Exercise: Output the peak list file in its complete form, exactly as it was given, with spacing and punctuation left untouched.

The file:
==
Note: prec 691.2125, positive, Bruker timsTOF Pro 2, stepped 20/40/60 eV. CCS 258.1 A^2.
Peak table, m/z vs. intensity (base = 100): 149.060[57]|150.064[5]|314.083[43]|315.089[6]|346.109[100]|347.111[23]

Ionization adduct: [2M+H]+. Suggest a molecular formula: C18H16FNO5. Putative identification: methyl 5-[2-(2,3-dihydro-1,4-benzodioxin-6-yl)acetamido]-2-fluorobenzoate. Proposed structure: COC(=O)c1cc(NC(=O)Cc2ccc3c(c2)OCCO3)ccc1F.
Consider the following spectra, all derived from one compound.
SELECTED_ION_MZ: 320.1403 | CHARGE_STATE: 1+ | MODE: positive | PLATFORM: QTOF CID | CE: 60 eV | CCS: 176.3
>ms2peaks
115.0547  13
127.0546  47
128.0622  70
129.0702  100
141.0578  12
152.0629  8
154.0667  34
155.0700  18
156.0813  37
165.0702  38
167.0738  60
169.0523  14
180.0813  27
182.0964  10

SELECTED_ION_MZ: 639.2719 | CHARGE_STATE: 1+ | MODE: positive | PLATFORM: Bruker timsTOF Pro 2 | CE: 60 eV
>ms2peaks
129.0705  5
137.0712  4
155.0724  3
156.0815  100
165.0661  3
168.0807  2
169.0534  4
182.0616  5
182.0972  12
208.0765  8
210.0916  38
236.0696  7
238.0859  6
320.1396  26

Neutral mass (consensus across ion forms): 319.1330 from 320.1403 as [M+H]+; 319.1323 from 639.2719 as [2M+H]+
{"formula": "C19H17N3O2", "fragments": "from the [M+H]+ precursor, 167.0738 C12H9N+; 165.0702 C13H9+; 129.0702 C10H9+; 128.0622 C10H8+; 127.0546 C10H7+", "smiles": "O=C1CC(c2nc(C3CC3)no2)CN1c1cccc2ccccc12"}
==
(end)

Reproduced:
Note: prec 691.2125, positive, Bruker timsTOF Pro 2, stepped 20/40/60 eV. CCS 258.1 A^2.
Peak table, m/z vs. intensity (base = 100): 149.060[57]|150.064[5]|314.083[43]|315.089[6]|346.109[100]|347.111[23]

Ionization adduct: [2M+H]+. Suggest a molecular formula: C18H16FNO5. Putative identification: methyl 5-[2-(2,3-dihydro-1,4-benzodioxin-6-yl)acetamido]-2-fluorobenzoate. Proposed structure: COC(=O)c1cc(NC(=O)Cc2ccc3c(c2)OCCO3)ccc1F.
Consider the following spectra, all derived from one compound.
SELECTED_ION_MZ: 320.1403 | CHARGE_STATE: 1+ | MODE: positive | PLATFORM: QTOF CID | CE: 60 eV | CCS: 176.3
>ms2peaks
115.0547  13
127.0546  47
128.0622  70
129.0702  100
141.0578  12
152.0629  8
154.0667  34
155.0700  18
156.0813  37
165.0702  38
167.0738  60
169.0523  14
180.0813  27
182.0964  10

SELECTED_ION_MZ: 639.2719 | CHARGE_STATE: 1+ | MODE: positive | PLATFORM: Bruker timsTOF Pro 2 | CE: 60 eV
>ms2peaks
129.0705  5
137.0712  4
155.0724  3
156.0815  100
165.0661  3
168.0807  2
169.0534  4
182.0616  5
182.0972  12
208.0765  8
210.0916  38
236.0696  7
238.0859  6
320.1396  26

Neutral mass (consensus across ion forms): 319.1330 from 320.1403 as [M+H]+; 319.1323 from 639.2719 as [2M+H]+
{"formula": "C19H17N3O2", "fragments": "from the [M+H]+ precursor, 167.0738 C12H9N+; 165.0702 C13H9+; 129.0702 C10H9+; 128.0622 C10H8+; 127.0546 C10H7+", "smiles": "O=C1CC(c2nc(C3CC3)no2)CN1c1cccc2ccccc12"}